Sunday, November 08, 2009
LEN SOLO: A Poet and Painter who has seen the light.
The play of light figures in the work of Len Solo. Whether it is his paintings, or his detailed poetry, light transforms and illuminates the object of his creative desire.
Len Solo has been an educator for most of his professional work life: a public high school teacher of English, Math and Social Studies; founder of a small, private alternative school in Atlantic City; founder and department chairperson of the Teacher Development Program, Stockton State College, Pomona, NJ; principal for 27 years of the famous Graham & Parks Alternative Public School, Cambridge + Interim Principal, Cambridge Rindge and Latin High Schools for 1.5 years. For the past seven years he has been an education consultant. He has had 3 volumes of poetry published: Landscape of the Misty Eye, with Steve Weitzman (2004); Rooted in Place (2006) and The Magic of Light (2008).
Doug Holder: Len you have been an educator all your life. What do you think of the reading and writing of poetry as an educational tool?
Len Solo: Writing is what you aim for in teaching. If a kid can write, then you know that the kid can think, summarize, and plan ahead. If you can get one’s thoughts down that is the goal. It’s a goal beyond reading. It’s writing so others can read it. I taught poetry in high school and middle school. When I was a principal in Cambridge I had a math teacher; probably one of the best math teachers around. We had a lot of visitors ask him what they should read to be better math teachers. He said: “Read a novel.” That’s how I think about writing and poetry. It is a distillation of words and ideas.
A friend of mine told me my poetry is like prose, and in a way it is, but it is more than that. It is more heightened. I when I teach writing to kids I often start with poetry.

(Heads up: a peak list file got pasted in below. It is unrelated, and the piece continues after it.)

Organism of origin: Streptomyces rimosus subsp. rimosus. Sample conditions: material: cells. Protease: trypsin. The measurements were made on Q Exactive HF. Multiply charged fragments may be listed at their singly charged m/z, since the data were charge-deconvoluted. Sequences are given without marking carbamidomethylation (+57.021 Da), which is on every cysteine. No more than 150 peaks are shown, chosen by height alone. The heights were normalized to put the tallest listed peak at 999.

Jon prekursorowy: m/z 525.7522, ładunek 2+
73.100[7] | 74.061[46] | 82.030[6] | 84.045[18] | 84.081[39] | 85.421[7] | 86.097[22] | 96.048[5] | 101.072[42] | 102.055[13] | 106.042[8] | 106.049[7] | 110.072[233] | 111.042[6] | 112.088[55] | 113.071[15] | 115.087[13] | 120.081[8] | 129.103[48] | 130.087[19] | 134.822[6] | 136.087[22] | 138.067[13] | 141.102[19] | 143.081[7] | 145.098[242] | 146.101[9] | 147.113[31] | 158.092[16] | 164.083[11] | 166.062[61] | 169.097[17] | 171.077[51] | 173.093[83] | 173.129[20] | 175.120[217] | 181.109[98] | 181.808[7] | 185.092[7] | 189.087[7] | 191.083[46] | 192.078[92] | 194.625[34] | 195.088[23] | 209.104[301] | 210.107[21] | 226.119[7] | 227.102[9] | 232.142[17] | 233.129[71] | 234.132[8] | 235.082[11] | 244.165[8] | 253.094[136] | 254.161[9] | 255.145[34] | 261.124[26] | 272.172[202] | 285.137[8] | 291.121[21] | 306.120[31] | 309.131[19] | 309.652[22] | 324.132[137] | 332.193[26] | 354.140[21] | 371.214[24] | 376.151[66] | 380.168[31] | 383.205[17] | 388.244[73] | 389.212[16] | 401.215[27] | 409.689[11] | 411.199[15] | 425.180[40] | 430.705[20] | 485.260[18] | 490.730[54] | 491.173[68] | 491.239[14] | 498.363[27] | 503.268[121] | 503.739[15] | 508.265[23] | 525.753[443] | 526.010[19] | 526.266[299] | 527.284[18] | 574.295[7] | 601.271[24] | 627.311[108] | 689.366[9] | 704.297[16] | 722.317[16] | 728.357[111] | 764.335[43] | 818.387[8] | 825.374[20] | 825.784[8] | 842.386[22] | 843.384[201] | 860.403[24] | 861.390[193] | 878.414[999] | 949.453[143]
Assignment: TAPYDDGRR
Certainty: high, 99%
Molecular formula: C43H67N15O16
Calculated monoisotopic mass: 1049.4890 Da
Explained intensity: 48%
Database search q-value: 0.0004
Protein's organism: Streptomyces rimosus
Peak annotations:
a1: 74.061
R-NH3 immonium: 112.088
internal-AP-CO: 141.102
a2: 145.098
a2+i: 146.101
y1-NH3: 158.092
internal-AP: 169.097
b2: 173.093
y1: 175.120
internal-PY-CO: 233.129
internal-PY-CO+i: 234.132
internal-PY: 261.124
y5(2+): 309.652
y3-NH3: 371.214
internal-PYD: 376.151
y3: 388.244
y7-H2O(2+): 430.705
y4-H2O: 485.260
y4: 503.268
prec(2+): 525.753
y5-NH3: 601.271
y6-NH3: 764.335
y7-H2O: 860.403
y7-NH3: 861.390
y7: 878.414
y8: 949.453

DH: So poetry can be taught?
LS: Yes. It can be in part. I can’t give you thoughts and ideas as a teacher. I can help you with the technical pieces of the writing. I can teach you about rhythm and rhyme—etc… It is the same argument about teachers. Are teachers artists, or can they be taught to teach? I think part of teaching can be taught.
DH: You have influences as diverse as Allen Ginsberg and Ernest Hemingway. What links these two for you?
LS: It is what I can take away from them. The things I can take away from Ginsberg is his style. He uses some techniques that I can relate to. Like E.E. Cummings’ minimalist usage of words—his placement of words on the page. So I take things from many.
DH: You have a scene of the North End of Boston on your collection “Magic of Light” that you painted. What was the attraction to the scene? Is your poetry and painting linked?
LS: I’m not Italian, but I like going to the North End. This particular scene grabbed me. The way I learn about things is primarily visual. So when I write I have a lot of visual images. That’s what I think I am really good at. It is part of almost every poem that I have written—strong visual images. I can see the act of creating a painting like the act of creating a poem. I try to catch a scene and grab and hold it. I do this with poetry and painting. The use of color is similar to the use of words and phrases.
DH: In your poem “Arranging Flowers”—it is almost an orgasmic experience—with a passion flower at the peak of an arrangement in a vase. Do you think we are driven as much by our own carnal desires as our creative?
LS: The ecstasy here is the merging of flowers, as in the merging of two people. The imagery really inspired me. When we get something down right, like a poem, it can be very close to an orgasm.
DH: In your new collection the “Magic of Light”—light plays an important role. Light has the power to transform, enliven, etc… What role does light play in your poems and paintings?
LS: When I started to put this book together I wanted to find the architecture for it or the unifying theme. I though how every one of these poems goes with light one way or the other. The power of light, its play. This is the way I deal with reality and my art, through my sight—you have sight because of light.
*Lyceaeides Melissa Samuels
He was walking
through a field
wild with scrub oak
and black chokeberry,
the mild sky clear
all the way up,
when he saw a cloud
of tiny butterflies
come fluttering down
out of that sky
like blue snowflakes
on a windless day.
He followed one
through the weeds,
its wings flashing
orange crescents below,
and watched it settle
on a purple-blue lupine,
art and nature fused,
a Nabokovan delight
in the summer sunlight